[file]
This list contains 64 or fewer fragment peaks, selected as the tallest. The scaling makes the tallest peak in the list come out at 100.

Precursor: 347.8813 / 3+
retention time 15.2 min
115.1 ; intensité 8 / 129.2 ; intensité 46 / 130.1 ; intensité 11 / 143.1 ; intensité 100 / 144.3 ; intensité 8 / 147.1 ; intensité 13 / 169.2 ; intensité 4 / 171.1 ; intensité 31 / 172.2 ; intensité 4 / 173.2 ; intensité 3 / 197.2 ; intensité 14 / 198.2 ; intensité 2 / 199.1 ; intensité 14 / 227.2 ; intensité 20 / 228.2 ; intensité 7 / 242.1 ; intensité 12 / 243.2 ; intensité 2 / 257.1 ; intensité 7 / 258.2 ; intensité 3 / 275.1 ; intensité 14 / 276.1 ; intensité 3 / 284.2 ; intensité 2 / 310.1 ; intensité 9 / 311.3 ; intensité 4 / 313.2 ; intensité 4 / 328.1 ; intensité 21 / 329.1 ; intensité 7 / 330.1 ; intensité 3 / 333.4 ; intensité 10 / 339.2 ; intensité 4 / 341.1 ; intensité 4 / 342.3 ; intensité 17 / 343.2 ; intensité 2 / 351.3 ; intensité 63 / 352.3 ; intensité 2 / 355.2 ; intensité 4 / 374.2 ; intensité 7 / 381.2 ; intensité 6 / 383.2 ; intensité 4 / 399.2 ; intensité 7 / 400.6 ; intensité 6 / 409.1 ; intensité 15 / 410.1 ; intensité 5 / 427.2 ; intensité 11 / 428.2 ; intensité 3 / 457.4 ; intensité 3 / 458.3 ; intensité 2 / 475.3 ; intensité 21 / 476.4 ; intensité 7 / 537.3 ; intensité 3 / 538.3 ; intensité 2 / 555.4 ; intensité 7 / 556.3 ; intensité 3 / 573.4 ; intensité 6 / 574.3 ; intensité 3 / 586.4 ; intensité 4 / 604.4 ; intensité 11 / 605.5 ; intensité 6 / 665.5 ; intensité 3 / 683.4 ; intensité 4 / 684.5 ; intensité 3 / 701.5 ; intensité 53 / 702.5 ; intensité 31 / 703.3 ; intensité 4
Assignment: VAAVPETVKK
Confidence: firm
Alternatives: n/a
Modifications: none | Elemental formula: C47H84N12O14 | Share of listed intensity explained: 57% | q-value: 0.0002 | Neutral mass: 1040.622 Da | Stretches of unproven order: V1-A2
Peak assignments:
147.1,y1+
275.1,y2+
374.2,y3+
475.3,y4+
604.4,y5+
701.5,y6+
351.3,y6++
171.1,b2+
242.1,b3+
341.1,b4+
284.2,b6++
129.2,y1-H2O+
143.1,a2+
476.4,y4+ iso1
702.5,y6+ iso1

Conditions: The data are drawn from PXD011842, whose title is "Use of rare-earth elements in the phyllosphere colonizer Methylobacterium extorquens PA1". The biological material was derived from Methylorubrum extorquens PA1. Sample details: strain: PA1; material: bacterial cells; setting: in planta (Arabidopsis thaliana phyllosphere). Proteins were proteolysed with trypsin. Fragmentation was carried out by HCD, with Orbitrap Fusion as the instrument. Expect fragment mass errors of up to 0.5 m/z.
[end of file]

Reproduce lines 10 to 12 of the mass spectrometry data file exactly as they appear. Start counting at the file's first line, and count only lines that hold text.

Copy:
147.1,y1+
275.1,y2+
374.2,y3+